Reclining with an air of nonchalance and a glass of Möet is always a lovely way to start the afternoon. Better still: an air of nonchalance, a glass of Möet and an edible rendition of The 12 Days of Christmas carol. Yes. An edible rendition. Sipping and supping in the warmth of the Wellington Room at Park Lane’s Intercontinental hotel, Jodie Jones enjoyed the most British of traditions with the most festive of afternoon teas.
Seemingly unique to our culture and one of the most iconic facets of British heritage, afternoon tea was once the preserve of the wealthy and the few. When Duchess Anna Maria (the wife of the 7th Duke of Bedford) first began privately taking tea in her boudoir with friends, it is quite likely she never dreamed it would become such a symbolic institution, steeped in class, glamour and ultimate indulgence.
Seated comfortably in the deepest of armchairs (N.B no other option suffices when it comes to afternoon tea reclining equipment), a three-tiered tower of sandwiches, cakes and an intriguing little pie graced the table. The menu is at once explained with each deliciously inviting item pertaining to a line from the classic Twelve Days of Christmas carol.
Neglecting its expected chronology, the partridge arrives first. Presented in the form of a delectable puff pastry pie, the partridge element was the star of the savoury show (the selection of sweets delivered its own pièce de résistance). Warm morsels of Mountbatten estate partridge, morel mushroom and foie gras were encased by the lightest pastry and contrastingly complimented by a rich, deep jus.
The adherence to the carol was cleverly executed and elusive of cliché. Although still traditional in the sandwich department (with the exception of a divine wood pigeon and squab selection) the courses did not disappoint. However, it was the array of desserts that best kept the festive pace.
An exceedingly rich chocolate torte, rolled in walnut crumbs and finished with an intricate layer of icing and drumsticks played along to the initial line, “12 drummers drumming”. A tiny pot of dairy goodness represented the “8 maids a milking”. Officially called a three milk flan, its almost sickly sweetness was beautifully offset by a sharp cranberry and mandarin compote. My only criticism is that there were not eight…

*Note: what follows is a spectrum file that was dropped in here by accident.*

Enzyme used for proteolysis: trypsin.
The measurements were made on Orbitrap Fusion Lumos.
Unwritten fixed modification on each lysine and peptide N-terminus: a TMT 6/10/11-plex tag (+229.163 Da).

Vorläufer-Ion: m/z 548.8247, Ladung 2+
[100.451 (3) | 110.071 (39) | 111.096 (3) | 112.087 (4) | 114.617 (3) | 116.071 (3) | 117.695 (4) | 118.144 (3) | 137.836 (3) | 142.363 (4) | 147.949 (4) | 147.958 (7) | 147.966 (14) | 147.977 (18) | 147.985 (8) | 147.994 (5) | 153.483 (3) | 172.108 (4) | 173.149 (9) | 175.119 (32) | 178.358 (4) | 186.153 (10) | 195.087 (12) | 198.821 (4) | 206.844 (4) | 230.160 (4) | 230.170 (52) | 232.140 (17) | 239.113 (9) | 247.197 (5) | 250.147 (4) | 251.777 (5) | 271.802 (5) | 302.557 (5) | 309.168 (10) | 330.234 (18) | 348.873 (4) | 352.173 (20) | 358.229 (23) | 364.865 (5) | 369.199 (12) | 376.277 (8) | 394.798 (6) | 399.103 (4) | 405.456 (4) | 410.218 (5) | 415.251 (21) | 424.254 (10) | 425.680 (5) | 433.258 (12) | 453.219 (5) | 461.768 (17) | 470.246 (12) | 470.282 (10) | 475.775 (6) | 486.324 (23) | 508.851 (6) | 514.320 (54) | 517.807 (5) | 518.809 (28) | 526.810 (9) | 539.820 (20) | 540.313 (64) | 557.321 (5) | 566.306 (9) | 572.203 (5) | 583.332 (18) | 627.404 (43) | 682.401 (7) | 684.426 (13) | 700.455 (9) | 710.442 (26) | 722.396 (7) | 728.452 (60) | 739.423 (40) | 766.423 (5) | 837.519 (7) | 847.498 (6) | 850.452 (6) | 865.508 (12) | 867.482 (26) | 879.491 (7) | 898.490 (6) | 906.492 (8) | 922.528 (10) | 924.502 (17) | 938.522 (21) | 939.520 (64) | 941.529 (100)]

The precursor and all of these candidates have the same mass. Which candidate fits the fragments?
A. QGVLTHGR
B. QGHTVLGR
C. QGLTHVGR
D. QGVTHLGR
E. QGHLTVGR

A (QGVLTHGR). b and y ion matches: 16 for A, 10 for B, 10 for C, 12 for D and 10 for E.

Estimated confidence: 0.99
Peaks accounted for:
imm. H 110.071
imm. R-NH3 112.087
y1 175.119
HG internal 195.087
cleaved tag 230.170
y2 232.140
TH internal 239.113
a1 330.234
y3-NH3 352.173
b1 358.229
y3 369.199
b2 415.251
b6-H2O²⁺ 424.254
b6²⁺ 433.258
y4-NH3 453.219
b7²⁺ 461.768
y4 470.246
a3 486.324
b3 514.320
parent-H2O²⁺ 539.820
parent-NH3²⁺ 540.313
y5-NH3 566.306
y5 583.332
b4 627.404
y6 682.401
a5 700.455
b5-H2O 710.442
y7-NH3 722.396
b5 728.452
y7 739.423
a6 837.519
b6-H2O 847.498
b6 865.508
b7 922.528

The prize for technical ability irrefutably goes to the culinary interpretation of “7 swans a swimming”. Choux bun pastry somehow took on the form of an intricate little swan that was almost too good to eat, well almost. Filled with a perfectly aired strawberry mouse it was light and delicately flavoured.
The boldest flavour of all came from the “5 gold rings” which were created from a crisp caramel atop a dense, sweet and truly indulgent treacle tart. Of course the usual tea and scones were also provided, but I opted for a perfectly fluffy cappuccino and the spare scones absconded out onto the streets of London with me in a cute little box for later.
As intrenched in our DNA as turkey for Thanksgiving or putting another shrimp on the ‘barbie’ is elsewhere, The Intercontinental’s Twevlve Days of Christmas afternoon tea takes a delightfully novel approach to the often platitudinous offerings available elsewhere.
One Hamilton Place, London, W1J 7QY, United Kingdom